St Mark's, Philadelphia, Pennsylvania, USA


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Mystery Worshipper:
Church: St Mark's
Location: Philadelphia, Pennsylvania, USA
Date of visit: Sunday, 6 August 2006, 11:00am

The building

The congregation was organized as an Oxford Movement parish in 1847 and the church was built in the High Gothic style favored by the movement. The close also includes a small courtyard at the west end, with the parish hall and rectory also opening off it. There is a bell tower with a tall spire over the south porch, one of the few towers in North America hung for change-ringing, with a ring of eight bells. The interior walls are fairly dark, but there are many bright features, including an elaborately painted chancel ceiling. The Lady chapel, given by Philadelphia's wealthy Wanamaker family, is noted for its sterling silver furnishings, including a jeweled and highly figured altar.

The church

Although about a third of the members live within a few blocks of St Mark's, others travel more than 50 miles to worship there. The congregation is mostly over 40 but has recently acquired several younger families.

The neighborhood

The church is located at 1625 Locust Street, in a largely residential area near the business district consisting of stately old townhouses as well as new residential development in progress. The Academy of Music and other cultural attractions are also nearby.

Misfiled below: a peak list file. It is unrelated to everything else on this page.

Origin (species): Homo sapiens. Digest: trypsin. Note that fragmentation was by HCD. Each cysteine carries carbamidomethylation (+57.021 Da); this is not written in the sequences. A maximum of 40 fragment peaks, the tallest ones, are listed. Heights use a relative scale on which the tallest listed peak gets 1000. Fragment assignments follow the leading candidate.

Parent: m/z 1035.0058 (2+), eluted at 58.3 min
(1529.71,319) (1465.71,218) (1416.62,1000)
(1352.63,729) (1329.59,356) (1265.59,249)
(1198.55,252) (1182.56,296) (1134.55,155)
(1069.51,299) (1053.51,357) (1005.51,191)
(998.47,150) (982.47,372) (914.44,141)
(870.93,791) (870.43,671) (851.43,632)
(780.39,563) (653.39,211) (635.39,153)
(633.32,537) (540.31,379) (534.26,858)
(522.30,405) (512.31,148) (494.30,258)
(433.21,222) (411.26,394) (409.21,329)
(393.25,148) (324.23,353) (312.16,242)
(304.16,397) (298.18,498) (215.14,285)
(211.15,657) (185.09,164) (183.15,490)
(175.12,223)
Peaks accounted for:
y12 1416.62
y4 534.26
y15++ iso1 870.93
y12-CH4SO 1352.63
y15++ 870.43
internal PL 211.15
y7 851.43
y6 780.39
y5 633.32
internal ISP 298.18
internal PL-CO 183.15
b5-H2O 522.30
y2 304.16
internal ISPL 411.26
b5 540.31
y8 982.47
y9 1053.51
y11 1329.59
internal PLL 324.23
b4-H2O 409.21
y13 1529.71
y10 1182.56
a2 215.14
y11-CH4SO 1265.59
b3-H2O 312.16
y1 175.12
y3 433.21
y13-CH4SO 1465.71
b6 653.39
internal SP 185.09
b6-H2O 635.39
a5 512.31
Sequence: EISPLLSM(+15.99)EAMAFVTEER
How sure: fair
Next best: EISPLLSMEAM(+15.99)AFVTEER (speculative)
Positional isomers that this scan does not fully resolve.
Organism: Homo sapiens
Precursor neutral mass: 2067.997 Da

The cast

The Revd Sean E. Mullen, curate at the time but recently called to be rector, was the celebrant and preacher. Ms Diane Meredith Belcher, one of two co-organists in the parish, provided the music (although the choir was on vacation). There were several unnamed lay assistants.

What was the name of the service?

Sung Mass.

How full was the building?

It seemed nearly half full, probably about 150 people.

Did anyone welcome you personally?

When Mrs Liturgist and I entered the building, somewhat early, two ushers rushed from two different directions to welcome us and hand us service sheets.

Was your pew comfortable?

The pews seemed adequately comfortable. The kneelers were a little lower than I like but otherwise comfortable.

How would you describe the pre-service atmosphere?

It was definitely quiet and reverent. Being early, we took a few minutes to walk around the church and visit the Lady chapel and found a few other early comers praying in the chapel or at a shrine.

What were the exact opening words of the service?

We sang hymn no. 427, "When morning gilds the skies," after which the celebrant continued with "Blessed be God: Father, Son, and Holy Spirit."

What books did the congregation use during the service?

Most of the text (except the hymns) was in the service sheet. The 1979 Book of Common Prayer was also available, and the music, including the mass settings, was sung from the Hymnal 1982.

What musical instruments were played?

Only the organ, an excellent instrument, was used.

Did anything distract you?